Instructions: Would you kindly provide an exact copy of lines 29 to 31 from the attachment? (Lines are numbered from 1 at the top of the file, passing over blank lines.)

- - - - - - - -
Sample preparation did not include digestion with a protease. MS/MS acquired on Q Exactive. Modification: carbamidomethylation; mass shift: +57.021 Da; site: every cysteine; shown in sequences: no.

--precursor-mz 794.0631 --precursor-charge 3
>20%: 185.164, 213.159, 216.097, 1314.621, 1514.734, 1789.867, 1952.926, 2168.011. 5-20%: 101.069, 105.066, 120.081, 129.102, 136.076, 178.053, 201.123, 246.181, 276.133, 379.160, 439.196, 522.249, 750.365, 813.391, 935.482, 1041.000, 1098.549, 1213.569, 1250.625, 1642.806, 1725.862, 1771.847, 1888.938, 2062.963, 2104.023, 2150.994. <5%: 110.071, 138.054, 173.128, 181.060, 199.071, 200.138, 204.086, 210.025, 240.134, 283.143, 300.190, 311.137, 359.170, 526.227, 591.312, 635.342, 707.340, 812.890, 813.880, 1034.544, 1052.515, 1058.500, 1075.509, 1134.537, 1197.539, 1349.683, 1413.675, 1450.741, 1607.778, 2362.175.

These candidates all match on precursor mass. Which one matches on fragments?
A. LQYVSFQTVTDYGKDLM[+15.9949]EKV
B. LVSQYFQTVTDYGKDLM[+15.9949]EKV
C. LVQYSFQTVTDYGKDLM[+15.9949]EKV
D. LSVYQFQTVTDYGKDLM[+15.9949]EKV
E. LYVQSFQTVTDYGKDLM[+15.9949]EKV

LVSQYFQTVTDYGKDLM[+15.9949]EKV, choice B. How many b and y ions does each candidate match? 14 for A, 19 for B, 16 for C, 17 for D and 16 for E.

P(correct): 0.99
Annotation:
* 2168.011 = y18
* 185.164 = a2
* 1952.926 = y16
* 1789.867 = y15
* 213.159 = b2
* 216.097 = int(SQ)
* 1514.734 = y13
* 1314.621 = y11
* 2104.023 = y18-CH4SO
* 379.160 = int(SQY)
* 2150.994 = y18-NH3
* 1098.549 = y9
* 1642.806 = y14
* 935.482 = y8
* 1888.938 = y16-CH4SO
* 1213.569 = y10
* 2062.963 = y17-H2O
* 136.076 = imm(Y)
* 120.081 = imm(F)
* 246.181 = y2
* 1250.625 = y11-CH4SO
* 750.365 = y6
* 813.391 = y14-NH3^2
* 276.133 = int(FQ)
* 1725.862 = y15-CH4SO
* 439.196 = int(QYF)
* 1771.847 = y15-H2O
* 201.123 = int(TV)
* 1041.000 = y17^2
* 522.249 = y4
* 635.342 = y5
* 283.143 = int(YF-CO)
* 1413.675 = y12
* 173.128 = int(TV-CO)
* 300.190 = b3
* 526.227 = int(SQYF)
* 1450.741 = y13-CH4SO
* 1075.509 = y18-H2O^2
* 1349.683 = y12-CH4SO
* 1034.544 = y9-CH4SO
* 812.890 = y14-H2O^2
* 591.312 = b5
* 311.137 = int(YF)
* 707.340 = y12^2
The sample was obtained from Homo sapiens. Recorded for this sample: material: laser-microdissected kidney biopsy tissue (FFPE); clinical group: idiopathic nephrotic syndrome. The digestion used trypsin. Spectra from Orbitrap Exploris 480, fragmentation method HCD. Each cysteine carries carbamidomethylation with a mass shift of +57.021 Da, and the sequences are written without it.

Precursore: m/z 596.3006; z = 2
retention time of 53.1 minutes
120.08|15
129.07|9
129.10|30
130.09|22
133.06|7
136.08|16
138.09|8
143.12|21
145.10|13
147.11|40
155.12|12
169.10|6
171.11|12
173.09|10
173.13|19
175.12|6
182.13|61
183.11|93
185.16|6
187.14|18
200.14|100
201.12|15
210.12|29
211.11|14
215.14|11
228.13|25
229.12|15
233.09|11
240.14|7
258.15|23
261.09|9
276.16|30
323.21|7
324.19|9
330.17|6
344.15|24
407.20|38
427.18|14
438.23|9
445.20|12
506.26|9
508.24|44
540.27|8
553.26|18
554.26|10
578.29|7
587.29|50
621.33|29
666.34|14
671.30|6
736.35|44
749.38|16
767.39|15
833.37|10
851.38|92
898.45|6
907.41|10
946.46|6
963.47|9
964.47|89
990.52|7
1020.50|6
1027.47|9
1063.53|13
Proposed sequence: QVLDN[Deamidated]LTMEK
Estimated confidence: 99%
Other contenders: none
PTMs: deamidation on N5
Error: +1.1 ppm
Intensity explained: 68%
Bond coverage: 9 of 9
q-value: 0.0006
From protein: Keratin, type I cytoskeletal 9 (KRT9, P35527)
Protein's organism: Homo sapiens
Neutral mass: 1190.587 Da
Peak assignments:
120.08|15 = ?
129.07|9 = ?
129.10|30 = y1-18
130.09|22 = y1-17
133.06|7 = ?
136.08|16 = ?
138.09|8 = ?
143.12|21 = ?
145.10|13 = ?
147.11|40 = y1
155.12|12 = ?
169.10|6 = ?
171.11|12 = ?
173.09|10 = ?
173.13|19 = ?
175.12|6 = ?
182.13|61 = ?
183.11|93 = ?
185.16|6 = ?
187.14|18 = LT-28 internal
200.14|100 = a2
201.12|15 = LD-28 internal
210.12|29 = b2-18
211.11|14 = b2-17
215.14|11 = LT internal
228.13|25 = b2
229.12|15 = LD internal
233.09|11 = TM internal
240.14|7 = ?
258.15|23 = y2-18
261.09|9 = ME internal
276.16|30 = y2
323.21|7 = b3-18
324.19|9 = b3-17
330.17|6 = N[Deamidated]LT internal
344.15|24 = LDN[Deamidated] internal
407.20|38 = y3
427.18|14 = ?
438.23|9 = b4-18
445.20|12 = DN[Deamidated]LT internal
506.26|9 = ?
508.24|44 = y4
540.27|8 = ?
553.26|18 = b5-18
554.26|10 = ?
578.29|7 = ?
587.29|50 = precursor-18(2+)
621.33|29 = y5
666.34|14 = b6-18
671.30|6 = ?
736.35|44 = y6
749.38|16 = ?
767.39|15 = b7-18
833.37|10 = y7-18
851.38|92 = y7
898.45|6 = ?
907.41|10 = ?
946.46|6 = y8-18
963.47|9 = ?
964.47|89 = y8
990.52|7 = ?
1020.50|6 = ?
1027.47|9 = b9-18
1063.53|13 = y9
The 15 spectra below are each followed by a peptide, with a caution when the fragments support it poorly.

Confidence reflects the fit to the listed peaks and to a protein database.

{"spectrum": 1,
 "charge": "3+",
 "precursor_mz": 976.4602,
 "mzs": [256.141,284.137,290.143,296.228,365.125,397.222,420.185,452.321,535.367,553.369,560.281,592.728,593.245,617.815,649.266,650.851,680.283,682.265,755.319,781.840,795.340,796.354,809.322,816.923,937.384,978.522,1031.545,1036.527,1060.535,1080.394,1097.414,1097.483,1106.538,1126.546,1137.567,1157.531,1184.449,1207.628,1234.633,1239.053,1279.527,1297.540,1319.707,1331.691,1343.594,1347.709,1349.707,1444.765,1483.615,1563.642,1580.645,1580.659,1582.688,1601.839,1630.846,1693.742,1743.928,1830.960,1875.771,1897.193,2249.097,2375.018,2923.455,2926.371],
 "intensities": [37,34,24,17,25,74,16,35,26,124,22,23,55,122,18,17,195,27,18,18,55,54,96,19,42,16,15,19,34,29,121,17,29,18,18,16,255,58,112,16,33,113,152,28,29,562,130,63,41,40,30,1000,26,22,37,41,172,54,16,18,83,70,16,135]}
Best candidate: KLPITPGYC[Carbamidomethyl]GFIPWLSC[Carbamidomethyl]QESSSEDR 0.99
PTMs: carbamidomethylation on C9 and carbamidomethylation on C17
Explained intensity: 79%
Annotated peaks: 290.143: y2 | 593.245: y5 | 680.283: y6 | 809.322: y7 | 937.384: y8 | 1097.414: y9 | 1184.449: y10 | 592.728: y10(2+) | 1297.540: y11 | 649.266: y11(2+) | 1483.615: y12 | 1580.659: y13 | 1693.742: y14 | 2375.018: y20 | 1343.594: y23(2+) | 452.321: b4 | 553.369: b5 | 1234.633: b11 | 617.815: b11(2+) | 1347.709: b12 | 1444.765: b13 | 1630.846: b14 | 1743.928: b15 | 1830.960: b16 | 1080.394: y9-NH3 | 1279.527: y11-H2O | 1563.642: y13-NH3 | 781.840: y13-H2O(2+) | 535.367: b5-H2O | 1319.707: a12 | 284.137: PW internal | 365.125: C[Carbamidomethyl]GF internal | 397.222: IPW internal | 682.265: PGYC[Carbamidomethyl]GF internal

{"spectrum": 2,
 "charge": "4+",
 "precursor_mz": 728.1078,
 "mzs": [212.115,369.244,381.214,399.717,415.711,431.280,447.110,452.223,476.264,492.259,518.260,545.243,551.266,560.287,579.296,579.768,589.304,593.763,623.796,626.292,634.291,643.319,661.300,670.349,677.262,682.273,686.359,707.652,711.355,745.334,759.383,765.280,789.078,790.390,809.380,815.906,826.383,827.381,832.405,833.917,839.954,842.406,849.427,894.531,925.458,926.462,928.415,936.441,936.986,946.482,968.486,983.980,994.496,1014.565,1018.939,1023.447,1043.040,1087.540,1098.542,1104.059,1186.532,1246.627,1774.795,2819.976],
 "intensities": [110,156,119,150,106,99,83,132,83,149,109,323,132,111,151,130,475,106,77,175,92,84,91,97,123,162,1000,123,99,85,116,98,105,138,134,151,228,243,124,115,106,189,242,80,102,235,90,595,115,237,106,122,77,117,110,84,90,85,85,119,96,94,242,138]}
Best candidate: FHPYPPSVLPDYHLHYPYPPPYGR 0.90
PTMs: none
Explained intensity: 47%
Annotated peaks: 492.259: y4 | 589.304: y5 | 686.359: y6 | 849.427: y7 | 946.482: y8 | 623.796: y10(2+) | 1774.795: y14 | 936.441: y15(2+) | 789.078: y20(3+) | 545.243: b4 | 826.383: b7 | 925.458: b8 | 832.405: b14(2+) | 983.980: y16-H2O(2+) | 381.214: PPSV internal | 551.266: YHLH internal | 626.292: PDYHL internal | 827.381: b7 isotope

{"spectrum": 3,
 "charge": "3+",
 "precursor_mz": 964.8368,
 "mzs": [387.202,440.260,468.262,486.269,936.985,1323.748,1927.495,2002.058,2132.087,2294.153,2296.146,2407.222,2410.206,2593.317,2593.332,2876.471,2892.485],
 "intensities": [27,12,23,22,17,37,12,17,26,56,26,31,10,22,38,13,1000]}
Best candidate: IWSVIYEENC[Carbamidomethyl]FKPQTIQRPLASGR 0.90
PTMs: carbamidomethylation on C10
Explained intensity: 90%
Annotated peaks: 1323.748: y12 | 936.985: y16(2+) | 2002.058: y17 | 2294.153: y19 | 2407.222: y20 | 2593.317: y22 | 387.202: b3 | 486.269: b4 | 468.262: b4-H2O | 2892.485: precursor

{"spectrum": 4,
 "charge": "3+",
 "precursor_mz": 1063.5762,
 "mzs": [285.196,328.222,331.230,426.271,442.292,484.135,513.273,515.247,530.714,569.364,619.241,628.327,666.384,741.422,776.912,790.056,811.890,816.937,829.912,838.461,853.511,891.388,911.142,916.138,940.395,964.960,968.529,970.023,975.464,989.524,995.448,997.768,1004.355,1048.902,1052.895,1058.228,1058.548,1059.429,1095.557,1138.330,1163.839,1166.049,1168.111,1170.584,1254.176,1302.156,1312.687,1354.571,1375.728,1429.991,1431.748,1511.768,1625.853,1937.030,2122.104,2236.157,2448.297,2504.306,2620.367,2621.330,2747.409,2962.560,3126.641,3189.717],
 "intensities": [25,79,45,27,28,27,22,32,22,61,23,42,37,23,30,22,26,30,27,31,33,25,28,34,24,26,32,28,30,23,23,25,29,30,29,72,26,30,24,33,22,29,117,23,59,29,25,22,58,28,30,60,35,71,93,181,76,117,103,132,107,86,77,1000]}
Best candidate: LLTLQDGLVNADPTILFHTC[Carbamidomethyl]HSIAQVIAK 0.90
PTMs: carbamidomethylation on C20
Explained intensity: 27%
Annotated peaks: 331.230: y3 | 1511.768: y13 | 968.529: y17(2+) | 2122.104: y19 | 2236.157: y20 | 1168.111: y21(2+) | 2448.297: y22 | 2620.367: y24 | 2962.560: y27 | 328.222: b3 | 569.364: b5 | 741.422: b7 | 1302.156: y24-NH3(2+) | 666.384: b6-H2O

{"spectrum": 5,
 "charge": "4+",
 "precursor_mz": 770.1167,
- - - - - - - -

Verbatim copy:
* 2062.963 = y17-H2O
* 136.076 = imm(Y)
* 120.081 = imm(F)